Honey Stove Review
When Podcast Bob offered me the chance to review his new stove, the Honey Stove, I jumped at the chance to try out what is offered as a multi-fuel, multi-cooker, multi-pot stove. Part of the purpose of the review is to iron out design issues, so if any of my comments are negative, they are offered in a constructive manner.
It arrived today and, though I haven't had a chance to use it 'in anger', I had a look at a few configurations on the kitchen table this evening.
It comes flat packed in a small canvas bag, and weighs about 350g, so not ultra-lightweight, but not too heavy. (Excuse the hairs on the bag, my cat got onto it!)
The stove itself is made of .7mm stainless steel, which looks at first sight to be rather flimsy but, once the stove is assembled, it does seem very sturdy (packing flat does have its advantages). It has six side panels, which assemble into a hexagon shape [hence the honey(comb) name], and three 'shelves', together with a mat for catching ash and protecting the ground from scorching, plus a set of instructions.
The stove slots together, and initially seems a bit fiddly but after assembling once or twice, it does get quicker and easier. The middle shelf has a circular cut-out which looks like it is made for a trangia burner, but is too small for my SA trangia to sit in (and the SA trangia sits too high on top of the shelf), so I used the bottom shelf for placing the SA trangia burner. Clearly I need to try using this, but I had to assemble the burner into the stove so lighting may be a little tricky, and I'm not sure how I would get the cap on afterwards in order to extinguish the burner.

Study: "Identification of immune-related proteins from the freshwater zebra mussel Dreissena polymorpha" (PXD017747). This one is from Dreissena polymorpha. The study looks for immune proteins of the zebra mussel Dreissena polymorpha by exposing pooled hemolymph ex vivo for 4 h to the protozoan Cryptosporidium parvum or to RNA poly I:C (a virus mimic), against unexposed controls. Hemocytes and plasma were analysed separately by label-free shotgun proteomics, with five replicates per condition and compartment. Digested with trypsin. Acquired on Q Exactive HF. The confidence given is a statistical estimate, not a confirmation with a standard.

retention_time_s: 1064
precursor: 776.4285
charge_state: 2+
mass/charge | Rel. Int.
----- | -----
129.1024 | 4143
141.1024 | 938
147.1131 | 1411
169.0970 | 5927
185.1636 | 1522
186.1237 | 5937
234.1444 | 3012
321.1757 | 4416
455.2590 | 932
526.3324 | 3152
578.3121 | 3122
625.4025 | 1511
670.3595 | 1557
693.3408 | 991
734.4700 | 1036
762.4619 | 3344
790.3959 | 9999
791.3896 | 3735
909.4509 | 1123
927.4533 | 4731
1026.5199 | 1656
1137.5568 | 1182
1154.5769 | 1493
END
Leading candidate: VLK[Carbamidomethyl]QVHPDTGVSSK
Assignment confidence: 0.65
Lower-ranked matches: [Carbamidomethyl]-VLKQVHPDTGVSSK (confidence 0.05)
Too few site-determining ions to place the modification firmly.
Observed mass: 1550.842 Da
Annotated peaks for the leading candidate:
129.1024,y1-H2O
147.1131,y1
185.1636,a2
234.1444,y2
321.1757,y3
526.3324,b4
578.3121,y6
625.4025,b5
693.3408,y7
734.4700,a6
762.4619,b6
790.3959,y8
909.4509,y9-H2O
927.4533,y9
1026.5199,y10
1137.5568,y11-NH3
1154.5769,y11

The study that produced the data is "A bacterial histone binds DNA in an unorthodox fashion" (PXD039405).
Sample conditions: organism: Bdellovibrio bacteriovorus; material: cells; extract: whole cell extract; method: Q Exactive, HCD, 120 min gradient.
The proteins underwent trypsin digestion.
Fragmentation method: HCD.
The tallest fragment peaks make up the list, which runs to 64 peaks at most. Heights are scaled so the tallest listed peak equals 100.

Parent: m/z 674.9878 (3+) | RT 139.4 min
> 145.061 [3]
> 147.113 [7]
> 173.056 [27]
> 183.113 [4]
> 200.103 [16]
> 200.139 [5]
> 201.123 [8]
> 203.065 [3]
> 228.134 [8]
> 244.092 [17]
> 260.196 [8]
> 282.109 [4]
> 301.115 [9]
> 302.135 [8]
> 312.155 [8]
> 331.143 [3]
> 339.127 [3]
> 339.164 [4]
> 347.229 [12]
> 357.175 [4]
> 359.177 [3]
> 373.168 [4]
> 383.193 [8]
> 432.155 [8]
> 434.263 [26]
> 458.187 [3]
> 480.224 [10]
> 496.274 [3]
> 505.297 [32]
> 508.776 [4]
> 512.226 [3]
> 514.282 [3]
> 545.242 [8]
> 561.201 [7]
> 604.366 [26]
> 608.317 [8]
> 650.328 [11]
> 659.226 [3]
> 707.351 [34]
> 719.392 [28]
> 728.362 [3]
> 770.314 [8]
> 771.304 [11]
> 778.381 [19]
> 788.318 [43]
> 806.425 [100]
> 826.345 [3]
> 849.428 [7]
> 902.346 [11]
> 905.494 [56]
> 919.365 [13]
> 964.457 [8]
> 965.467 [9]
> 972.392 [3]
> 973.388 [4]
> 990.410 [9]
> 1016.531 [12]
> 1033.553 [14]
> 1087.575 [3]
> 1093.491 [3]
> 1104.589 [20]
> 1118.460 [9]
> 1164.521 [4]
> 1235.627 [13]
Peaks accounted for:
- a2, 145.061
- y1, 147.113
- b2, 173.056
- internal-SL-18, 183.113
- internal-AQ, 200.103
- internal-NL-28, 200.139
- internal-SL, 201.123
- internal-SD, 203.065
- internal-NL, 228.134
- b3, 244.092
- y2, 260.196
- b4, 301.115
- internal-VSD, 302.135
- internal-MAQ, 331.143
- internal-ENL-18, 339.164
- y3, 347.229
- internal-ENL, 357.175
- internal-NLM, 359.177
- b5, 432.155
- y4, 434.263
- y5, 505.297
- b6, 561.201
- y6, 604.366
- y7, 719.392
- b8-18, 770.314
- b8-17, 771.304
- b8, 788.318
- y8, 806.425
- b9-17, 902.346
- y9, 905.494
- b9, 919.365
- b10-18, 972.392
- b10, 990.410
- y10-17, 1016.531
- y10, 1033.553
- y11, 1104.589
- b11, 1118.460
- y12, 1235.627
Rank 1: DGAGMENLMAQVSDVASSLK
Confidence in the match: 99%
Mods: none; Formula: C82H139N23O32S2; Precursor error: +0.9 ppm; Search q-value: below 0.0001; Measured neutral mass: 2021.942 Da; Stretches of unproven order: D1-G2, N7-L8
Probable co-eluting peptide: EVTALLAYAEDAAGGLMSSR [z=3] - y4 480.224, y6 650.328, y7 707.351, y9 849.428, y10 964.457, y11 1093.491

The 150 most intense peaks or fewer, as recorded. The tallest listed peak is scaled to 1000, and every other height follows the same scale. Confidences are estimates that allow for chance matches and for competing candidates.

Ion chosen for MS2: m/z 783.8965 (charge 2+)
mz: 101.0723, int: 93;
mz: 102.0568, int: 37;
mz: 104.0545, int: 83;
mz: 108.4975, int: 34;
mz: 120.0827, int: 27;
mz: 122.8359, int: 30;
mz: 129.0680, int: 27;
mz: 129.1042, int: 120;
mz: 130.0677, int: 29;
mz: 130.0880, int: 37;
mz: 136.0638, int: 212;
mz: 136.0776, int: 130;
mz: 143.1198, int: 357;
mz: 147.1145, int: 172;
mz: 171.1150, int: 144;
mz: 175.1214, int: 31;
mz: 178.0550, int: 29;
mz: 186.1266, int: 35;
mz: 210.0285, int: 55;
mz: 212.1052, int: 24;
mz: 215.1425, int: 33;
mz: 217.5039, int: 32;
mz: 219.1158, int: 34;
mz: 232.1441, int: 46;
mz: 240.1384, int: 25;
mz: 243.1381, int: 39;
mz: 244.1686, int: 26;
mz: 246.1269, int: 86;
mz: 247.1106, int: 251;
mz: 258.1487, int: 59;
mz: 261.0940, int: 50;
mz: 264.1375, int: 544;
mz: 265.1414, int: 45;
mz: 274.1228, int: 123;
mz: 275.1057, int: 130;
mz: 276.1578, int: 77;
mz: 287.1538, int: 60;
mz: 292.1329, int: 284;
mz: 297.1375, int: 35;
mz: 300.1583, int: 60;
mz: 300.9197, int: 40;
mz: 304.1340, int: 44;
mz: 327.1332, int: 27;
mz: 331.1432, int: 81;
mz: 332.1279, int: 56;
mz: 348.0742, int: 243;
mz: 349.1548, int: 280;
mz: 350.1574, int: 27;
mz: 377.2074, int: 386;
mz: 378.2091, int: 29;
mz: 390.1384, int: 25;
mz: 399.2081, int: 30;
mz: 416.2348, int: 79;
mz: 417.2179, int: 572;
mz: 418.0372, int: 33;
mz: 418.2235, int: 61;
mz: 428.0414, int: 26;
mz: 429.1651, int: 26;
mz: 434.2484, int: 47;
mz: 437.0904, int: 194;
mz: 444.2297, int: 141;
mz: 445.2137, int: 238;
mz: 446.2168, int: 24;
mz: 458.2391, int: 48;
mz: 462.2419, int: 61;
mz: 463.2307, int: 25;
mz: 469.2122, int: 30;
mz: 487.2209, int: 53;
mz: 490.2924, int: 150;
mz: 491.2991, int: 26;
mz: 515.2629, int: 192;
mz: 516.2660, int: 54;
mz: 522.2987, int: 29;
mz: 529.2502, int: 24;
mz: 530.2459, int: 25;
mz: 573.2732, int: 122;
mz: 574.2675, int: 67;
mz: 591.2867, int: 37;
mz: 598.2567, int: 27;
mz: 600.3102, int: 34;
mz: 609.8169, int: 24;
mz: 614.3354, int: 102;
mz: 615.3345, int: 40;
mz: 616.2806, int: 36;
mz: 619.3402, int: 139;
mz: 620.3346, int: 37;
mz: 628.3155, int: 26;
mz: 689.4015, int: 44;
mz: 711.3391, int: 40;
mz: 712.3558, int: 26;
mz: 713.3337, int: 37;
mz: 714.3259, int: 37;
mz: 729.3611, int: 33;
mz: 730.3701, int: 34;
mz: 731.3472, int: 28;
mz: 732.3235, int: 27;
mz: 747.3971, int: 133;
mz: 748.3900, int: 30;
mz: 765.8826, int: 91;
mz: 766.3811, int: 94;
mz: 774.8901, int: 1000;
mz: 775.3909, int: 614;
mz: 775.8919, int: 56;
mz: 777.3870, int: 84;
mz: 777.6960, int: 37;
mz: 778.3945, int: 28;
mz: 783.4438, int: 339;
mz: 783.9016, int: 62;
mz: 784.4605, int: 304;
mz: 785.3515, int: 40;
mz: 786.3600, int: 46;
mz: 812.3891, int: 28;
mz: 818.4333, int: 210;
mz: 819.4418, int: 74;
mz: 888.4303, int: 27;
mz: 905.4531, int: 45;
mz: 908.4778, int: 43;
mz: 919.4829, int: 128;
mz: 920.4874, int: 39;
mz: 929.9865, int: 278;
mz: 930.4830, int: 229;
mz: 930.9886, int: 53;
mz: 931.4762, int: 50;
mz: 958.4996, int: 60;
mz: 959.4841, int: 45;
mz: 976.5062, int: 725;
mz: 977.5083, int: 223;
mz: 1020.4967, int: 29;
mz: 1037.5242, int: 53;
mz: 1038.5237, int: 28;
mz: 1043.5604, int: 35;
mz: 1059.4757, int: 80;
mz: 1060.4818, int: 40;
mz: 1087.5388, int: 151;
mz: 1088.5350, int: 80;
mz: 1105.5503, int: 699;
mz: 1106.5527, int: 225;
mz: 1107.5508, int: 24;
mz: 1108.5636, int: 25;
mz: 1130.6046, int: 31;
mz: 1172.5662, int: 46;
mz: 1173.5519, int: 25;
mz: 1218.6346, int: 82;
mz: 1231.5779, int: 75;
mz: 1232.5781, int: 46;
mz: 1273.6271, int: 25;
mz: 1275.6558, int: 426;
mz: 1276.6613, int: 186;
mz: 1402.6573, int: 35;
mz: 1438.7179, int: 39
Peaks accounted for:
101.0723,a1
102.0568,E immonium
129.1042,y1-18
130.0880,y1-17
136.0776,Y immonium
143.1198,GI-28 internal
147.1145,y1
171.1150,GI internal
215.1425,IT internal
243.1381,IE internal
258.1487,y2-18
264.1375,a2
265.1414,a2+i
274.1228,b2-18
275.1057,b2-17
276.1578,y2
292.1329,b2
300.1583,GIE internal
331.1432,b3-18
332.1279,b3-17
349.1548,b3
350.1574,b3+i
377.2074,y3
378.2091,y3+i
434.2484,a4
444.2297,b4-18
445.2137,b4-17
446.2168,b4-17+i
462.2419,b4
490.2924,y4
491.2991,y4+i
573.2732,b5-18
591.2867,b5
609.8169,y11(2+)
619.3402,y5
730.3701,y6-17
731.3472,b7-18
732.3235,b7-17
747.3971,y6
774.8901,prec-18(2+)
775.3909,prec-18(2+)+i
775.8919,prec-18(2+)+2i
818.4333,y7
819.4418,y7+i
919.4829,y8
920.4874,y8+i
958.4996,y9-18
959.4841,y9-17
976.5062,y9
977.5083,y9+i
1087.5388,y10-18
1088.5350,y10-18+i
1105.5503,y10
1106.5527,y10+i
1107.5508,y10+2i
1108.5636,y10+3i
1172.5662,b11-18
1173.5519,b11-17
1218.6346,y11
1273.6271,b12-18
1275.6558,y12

The crusader cup will sit on top of the unit, though the edges are a bit high and the handles of the cup mean that the cup doesn't sit completely flat. However, you should be able to use a round billy, either sitting on the rim, or inside it.
The position of the middle shelf is such that you can use solid fuel tablets (army hexy in my case).
The stove is also designed as a wood burner, so I'm hoping to get out fairly soon to try it with the trangia and hexy and, of course, with wood so I'll report back once I get to do this.
My first impressions are that it looks interesting and, if it works well enough for meths, hexy and wood, it would mean that I only need to carry one stove with the flexibility to use whatever fuel is appropriate at the time.
"An old forager is a good forager, that is why he is an old forager."